Dr Rowan Williams said the absence of the Primates had been “felt and noted every day”, and that the names of the missing Primates had been placed on seats in the meeting and candles lit for them.
In spite of their absence, Dr Williams said there was still a lot of solidarity between churches in the Communion on a broad range of issues and that the meeting had met his hope of clarifying the role of the Primates standing committee.
“Of course, there is a critical situation in the Communion. Nobody would deny that. But that critical situation has not ended relationships, often very cordial and constructive, between Churches within the Communion,” he said.
The Archbishop said he had recently met some of those not present, including the Archbishop of Kenya, and that more meetings were planned with absent Primates.
“There is no suggestion that this is somehow closing the door on those who are not with us,” he said.
The Archbishop expressed his hope in members of the Primates Standing Committee working to re-establish local and regional relationships, but acknowledged that it was a “long task”.
“I’ve no crystal ball about the future. Clearly the division is very real. Nobody is denying that. The question is how we cope with it, how we argue with one another, whether we are still able to sit in the same room and argue the case, and that’s why I’m sorry that there are not those here to continue that argument among us,” he said.
With the likelihood of many parishes and individuals joining a new ordinariate in the Roman Catholic Church, the Archbishop admitted that the task of holding the Communion together was “difficult”.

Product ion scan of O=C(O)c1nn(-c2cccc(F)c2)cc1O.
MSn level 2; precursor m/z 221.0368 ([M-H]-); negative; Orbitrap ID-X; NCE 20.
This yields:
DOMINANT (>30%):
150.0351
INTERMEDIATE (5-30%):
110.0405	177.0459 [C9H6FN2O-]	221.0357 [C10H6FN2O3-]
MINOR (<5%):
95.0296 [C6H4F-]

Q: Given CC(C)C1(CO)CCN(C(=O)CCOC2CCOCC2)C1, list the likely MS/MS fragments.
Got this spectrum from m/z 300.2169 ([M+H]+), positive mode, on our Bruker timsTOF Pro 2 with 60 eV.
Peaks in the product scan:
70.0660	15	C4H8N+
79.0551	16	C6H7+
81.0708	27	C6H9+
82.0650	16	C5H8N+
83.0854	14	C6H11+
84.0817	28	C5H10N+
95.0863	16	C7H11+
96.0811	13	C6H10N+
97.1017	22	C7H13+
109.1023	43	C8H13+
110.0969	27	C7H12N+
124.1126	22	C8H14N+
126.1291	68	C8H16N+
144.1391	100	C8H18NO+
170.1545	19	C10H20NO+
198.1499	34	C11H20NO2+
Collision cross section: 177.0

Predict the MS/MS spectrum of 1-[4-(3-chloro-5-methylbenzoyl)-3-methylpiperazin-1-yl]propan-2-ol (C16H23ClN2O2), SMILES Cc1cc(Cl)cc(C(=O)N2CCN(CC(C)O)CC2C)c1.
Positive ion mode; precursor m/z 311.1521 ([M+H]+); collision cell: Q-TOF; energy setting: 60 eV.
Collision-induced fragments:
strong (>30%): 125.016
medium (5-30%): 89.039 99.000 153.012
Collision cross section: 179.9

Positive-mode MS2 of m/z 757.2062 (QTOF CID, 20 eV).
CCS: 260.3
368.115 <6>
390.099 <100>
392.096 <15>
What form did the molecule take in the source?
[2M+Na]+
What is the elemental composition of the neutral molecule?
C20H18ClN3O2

“It’s the task we’ve been given. It’s part of the gift of living in the Church. It’s part of the cross we carry,” he said.
However, the Archbishop questioned some reports suggesting that as many as 1,000 parishes and individuals in the UK are considering the move to Rome. He said the figure was “exaggerated” but wished those planning to join the ordinariate well.
“If this if for them a step further towards communion with Jesus Christ, God bless them. I can’t go with them, I can’t agree, but they are doing this in good faith and good conscience and why should I complain about that.”
The Primates meeting ended with the release of several statements, including one condemning the murder last week of Ugandan gay rights activist David Kato.
Dr Williams said the murder “illustrates the fact that words have results”.
“That is certainly a lesson we all need to learn whenever we use any kind of language that demonises or demeans such persons. We have to think: these are the possible consequences.”
He defended the Archbishop of Uganda Henry Orombi, who was absent from the meeting, against the accusation that his opposition to homosexuality had been a factor in Kato’s murder.
“He was a signatory along with all the other Primates in our statement today deploring and condemning all violence and demeaning language about homosexual persons,” he said.
Several open letters were issued at the end of the meeting, including one committing Primates to addressing violence against women and girls in their provinces, and another calling upon Zimbabwean President Robert Mugabe to end the harassment of Anglican churches by authorities in Zimbabwe.